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Holocaust Rescuer Jozefa Olszewska
Jozefa Olszewska

Jozefa Olszewska Poland

Szarkowszczyzna, Poland… July 1942 – The Nomkin family owned a farm in Szarkowszczyzna, Poland (now Belarus).  The head of the family was the mother, Gita.  She had 13 adult children and several grandchildren.  The Nomkin family was friends with their neighbors, the Olszewski family.  Mr. Olszewski had died a year before the war broke out and his wife, Teodora, was left with five children.

When the Germans invaded Szarkowszczyzna, all its Jews, including Gita Nomkin, her children, and grandchildren, were forced into the Szarkowszczyzna ghetto.  The Germans also moved Jews from smaller villages into the Szarkowszczyzna ghetto, including Bela Kluvut, her parents, and siblings.  In the ghetto Bela met Martin Nomkin.

When the ghetto was liquidated in July 1942, eight members of the Nomkin family fled to the woods.  Bela fled with her younger sister, Chaya, and Martin Nomkin.  They hid in the forest for a while until they decided to separate.  Chaya went to the Glebokie ghetto, where she was later killed.  Bela Kluvut and Martin Nomkin remained in the forest.  Martin was trying to join a Jewish partisan group.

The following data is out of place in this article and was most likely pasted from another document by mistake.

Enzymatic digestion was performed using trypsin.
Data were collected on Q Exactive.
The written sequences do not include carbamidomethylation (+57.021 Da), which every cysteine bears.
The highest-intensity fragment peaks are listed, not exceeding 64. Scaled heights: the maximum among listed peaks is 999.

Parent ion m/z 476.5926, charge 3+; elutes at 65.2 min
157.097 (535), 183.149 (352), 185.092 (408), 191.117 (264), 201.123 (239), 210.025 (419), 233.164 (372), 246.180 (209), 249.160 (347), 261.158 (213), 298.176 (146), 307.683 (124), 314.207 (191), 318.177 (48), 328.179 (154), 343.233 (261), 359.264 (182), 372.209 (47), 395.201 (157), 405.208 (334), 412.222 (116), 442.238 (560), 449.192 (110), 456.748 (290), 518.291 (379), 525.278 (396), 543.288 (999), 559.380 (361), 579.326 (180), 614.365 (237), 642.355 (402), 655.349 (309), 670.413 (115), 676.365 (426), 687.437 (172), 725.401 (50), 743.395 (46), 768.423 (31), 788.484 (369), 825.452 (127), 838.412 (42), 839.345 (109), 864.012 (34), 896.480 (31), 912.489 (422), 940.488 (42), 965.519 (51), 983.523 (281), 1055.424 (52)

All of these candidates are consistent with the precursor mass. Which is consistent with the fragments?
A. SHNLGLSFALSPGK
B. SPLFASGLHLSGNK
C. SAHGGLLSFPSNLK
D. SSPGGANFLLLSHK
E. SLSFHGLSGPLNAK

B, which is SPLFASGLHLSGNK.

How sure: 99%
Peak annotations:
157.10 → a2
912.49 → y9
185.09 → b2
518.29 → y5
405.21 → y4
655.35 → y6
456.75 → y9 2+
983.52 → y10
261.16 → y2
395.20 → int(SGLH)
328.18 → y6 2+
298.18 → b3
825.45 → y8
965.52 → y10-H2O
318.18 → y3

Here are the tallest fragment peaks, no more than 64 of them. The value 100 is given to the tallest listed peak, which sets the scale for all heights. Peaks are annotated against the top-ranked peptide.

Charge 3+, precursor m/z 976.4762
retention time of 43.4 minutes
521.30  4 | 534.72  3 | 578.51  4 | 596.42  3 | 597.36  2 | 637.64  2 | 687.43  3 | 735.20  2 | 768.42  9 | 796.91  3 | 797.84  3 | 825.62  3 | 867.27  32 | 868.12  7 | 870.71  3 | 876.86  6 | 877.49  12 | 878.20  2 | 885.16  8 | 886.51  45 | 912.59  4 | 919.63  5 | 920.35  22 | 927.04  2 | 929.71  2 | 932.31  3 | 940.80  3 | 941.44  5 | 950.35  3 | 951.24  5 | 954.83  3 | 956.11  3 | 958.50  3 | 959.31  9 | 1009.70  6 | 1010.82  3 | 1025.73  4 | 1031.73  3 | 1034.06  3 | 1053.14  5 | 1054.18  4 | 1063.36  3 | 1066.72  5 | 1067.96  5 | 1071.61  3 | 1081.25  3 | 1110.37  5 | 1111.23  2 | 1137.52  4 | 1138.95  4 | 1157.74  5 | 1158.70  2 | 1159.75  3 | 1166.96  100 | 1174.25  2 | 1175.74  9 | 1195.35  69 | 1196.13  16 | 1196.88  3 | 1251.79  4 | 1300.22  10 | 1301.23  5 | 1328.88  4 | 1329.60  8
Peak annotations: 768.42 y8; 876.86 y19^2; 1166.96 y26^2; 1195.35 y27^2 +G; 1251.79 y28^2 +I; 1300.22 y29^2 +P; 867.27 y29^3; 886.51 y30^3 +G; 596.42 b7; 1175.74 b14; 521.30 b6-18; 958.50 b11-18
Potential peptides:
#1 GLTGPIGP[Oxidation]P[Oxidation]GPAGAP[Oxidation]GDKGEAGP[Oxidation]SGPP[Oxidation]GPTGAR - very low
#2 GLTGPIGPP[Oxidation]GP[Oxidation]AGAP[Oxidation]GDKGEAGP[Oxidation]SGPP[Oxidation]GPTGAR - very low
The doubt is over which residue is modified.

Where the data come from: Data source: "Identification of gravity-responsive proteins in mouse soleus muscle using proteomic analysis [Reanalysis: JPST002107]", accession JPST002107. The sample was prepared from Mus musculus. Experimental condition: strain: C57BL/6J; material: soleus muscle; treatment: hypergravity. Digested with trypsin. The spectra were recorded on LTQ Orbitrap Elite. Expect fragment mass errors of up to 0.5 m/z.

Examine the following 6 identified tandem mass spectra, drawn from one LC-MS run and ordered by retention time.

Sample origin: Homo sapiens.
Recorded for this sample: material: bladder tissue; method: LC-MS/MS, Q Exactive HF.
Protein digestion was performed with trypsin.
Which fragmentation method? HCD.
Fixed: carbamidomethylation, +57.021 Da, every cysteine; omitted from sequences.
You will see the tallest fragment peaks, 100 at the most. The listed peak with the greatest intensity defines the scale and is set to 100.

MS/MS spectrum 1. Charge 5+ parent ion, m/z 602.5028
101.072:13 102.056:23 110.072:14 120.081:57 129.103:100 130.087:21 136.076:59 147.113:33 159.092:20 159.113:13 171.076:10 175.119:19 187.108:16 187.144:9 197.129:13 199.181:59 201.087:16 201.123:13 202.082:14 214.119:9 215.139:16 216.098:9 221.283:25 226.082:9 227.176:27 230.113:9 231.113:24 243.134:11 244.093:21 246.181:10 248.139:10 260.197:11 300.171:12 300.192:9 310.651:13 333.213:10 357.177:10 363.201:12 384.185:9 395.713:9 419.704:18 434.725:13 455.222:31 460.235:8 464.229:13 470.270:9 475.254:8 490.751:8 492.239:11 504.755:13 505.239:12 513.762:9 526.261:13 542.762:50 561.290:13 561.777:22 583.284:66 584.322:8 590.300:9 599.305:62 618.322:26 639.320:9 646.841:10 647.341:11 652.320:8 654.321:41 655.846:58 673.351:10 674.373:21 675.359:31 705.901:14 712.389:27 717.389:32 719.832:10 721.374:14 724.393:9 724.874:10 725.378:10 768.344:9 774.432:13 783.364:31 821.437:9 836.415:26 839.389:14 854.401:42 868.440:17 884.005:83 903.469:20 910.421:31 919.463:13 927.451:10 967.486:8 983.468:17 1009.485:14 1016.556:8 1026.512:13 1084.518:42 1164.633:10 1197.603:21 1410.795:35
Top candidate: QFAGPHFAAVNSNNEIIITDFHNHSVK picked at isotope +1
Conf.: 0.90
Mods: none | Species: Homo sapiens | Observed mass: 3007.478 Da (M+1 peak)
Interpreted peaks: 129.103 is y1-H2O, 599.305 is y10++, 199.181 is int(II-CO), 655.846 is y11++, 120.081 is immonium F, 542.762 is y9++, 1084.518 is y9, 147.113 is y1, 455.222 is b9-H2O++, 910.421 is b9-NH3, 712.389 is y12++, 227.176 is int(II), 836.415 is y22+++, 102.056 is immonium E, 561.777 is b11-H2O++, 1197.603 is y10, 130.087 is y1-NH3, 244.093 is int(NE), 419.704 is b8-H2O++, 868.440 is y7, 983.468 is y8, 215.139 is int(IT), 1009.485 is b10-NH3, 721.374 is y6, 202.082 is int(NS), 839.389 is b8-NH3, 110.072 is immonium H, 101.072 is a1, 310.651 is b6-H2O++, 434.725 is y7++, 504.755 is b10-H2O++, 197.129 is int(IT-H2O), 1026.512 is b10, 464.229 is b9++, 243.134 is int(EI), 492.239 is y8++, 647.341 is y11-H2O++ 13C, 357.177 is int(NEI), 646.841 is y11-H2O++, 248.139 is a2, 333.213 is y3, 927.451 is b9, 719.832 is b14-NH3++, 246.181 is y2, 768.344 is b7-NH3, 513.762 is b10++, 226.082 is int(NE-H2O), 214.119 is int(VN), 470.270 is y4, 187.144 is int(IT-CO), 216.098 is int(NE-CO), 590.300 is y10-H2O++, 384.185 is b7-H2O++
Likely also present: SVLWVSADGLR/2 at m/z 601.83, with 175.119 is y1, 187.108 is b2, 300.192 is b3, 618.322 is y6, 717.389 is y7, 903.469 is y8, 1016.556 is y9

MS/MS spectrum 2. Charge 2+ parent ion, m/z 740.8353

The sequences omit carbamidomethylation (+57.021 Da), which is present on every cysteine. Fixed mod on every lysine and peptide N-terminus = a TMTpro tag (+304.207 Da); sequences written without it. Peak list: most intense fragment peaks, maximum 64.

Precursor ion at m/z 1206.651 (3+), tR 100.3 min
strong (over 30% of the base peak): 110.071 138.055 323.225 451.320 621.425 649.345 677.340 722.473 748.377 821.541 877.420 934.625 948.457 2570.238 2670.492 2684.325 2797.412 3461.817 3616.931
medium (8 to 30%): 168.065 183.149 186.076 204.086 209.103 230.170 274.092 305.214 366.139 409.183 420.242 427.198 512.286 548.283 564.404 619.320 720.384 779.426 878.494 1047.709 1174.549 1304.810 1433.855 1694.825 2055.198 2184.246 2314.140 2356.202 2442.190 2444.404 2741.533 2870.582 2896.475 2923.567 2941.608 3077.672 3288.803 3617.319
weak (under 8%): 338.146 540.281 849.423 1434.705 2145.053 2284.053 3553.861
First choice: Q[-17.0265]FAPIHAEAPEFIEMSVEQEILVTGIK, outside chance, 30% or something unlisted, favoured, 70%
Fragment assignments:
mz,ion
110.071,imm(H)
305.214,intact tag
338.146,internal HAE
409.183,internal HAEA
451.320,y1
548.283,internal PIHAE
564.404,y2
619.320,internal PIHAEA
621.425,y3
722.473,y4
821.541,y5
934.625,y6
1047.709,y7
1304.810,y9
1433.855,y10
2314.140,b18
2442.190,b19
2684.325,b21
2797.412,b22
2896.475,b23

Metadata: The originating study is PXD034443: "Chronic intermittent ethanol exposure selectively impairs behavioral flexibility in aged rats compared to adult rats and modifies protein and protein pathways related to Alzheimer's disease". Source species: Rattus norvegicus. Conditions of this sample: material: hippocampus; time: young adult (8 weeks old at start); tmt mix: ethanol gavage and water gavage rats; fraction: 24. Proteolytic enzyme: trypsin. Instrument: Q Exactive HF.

Because of partisan activity, the Germans bombed the forest.  Martin and Bela escaped and made their way to the Olszewski farm. When they arrived at the farm, they discovered that other members of Martin’s family were already hiding there.  The Olszewski family was hiding Martin’s brother, Hersch, and Hersch’s daughter, Mikhalina.  A few days later, Martin and Hersch were reunited with two other siblings and their spouses, who also sought shelter from the Olszewski family.

The Olszewski family hid the Nomkin family with love and care.  Teodora’s three oldest children, Jozefa, Anna, and Kazimierz took an active role in caring for the Nomkin family.  There were several close calls when the Olszewski family was interrogated by the Germans and their house was searched.  The Jews were never found, as the Olszewski family carefully hid the Nomkin family in the attic of the bathhouse.

In the summer of 1943, some members of the Nomkin family decided to join a Russian partisan group.  The rest of the family remained in hiding with the Olszewski family until they were liberated by the Soviet army in July 1944.  After the war, the Nomkin family moved to Vilna and then immigrated to Israel.  Bela and Martin married.  With their help, three of Teodora’s daughters moved to and studied in Vilna.

Teodora,  Anna, and Kazimierz Olszewski died years ago.  Jozefa Olszewska died in March 2014.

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